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Cablegate: Bangladesh Political Parties Unveil Election

VZCZCXRO8295
RR RUEHAST RUEHBI RUEHCI RUEHLH RUEHNEH RUEHPW
DE RUEHKA #1309/01 3521029
ZNR UUUUU ZZH
R 171029Z DEC 08
FM AMEMBASSY DHAKA
TO RUEHC/SECSTATE WASHDC 7961
INFO RUCNCLS/ALL SOUTH AND CENTRAL ASIA COLLECTIVE
RUEHLO/AMEMBASSY LONDON 1890
RUEHGO/AMEMBASSY RANGOON 2698
RHHMUNA/CDR USPACOM HONOLULU HI

UNCLAS SECTION 01 OF 02 DHAKA 001309

SENSITIVE
SIPDIS

DEPT FOR SCA/PB, PASS TO PEACE CORPS

E.O. 12958: N/A
TAGS: PGOV ECON PREL KDEM ENRG BG
SUBJECT: BANGLADESH POLITICAL PARTIES UNVEIL ELECTION
PLATFORMS

SUMMARY
-------

1. (SBU) Bangladesh's political parties pledged to tackle
poverty, corruption and poor governance, and the nation's
energy crisis as part of their election platforms, which were
released over the weekend. The election manifestos of the
two main parties, the Awami League (AL) and the Bangladesh
Nationalist Party (BNP), contained many similarities; some
local experts learned that certain measures from the BNP
platform, released a day after the Awami League's, were
lifted directly from the AL manifesto. Both parties placed
greater emphasis than previously on addressing corruption,
improving governance and working with opponents in
Parliament. That said, many here remain skeptical of the
parties' commitment to their platforms, participating with
respect to political reform measures and to ambitious
economic proposals.

AWAMI LEAGUE: CHARTER FOR CHANGE
--------------------------------

2. (SBU) Awami League President and former Prime Minister
Sheikh Hasina presented her party's manifesto December 12,
calling it a "Charter for Change." (NOTE: Many observers
noted the slogan's similarity to President-elect Obama's
campaign slogan. END NOTE.) The manifesto identified five
priority issues:

--maintaining economic stability and controlling inflation;
--moving effectively against corruption;
--addressing power and energy shortfalls;
--eliminating poverty and "inequity," and,
--establishing good governance.

As part of these priorities, Sheikh Hasina vowed to reduce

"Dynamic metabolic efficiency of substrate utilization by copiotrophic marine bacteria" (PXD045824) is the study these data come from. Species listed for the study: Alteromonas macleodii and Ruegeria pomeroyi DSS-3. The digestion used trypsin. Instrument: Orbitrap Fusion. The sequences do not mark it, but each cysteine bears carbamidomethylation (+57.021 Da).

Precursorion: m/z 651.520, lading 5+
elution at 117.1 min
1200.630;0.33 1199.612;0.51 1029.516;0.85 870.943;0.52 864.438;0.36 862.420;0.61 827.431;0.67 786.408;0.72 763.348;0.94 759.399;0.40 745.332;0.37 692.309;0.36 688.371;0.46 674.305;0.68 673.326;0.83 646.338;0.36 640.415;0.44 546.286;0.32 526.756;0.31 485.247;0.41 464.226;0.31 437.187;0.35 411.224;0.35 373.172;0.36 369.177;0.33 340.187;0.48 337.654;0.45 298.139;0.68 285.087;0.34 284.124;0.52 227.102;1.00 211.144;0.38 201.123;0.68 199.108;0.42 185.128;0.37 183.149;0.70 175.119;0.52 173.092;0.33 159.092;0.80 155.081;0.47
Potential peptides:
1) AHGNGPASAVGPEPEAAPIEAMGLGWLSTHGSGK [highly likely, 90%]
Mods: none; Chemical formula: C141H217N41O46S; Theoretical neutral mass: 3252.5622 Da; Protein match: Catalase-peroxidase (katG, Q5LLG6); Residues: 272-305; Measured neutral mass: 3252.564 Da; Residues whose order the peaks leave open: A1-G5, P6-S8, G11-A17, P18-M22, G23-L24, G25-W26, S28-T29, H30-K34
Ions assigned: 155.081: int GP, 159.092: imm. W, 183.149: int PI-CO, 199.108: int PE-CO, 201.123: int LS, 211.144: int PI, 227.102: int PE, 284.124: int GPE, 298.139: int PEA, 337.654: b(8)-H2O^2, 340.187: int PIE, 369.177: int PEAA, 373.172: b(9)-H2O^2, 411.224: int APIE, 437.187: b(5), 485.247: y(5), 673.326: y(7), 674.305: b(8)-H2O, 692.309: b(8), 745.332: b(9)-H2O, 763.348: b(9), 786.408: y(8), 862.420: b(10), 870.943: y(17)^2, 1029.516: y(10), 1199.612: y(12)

prices, strengthen the Anti-Corruption Commission, double
power production in five years, lift 20 million people out of
poverty, and control terrorism and religious extremism. She
also spoke of strengthening Parliament, making members of
Parliament more accountable to constituents and permitting
greater dissent.

3. (SBU) Despite these statements favoring political reform,
the manifesto and Sheikh Hasina's speech painted the BNP and
its ally, the Jamaat-e-Islami, as the root causes of
Bangladesh's problems. Hasina attacked the BNP-Jamaat
alliance, accusing it of abusing power, systematically
violating human rights, looting national resources, and
running the economy into the ground. On a positive note,
Hasina made a direct appeal to Bangladesh's youth and new
voters, promising employment to at least one young person in
every Bangladeshi family and vowing to build a brighter
future for the "young generation." Local observers noted
that the pointed appeal to youth and newly-registered voters
was a new tactic on the part of a Bangladeshi political
party, traditionally, the parties here have relied on
mobilizing their traditional base of voters.

BNP: SAVE THE COUNTRY, SAVE THE PEOPLE
--------------------------------------

4. (SBU) Bangladesh Nationalist Party (BNP) Chairperson and
former Prime Minister Begum Khaleda Zia unveiled her party's
manifesto December 13, a day after the Awami League released
its platform. The BNP's slogan is "Save the Country, Save
the People." We asked one high-ranking BNP official what was
the BNP saving the country and people from? According to
that official, the answer is, "Poverty." Many of the BNP
manifesto's priorities were identical to those of the Awami
League, including curbing inflation, strengthening the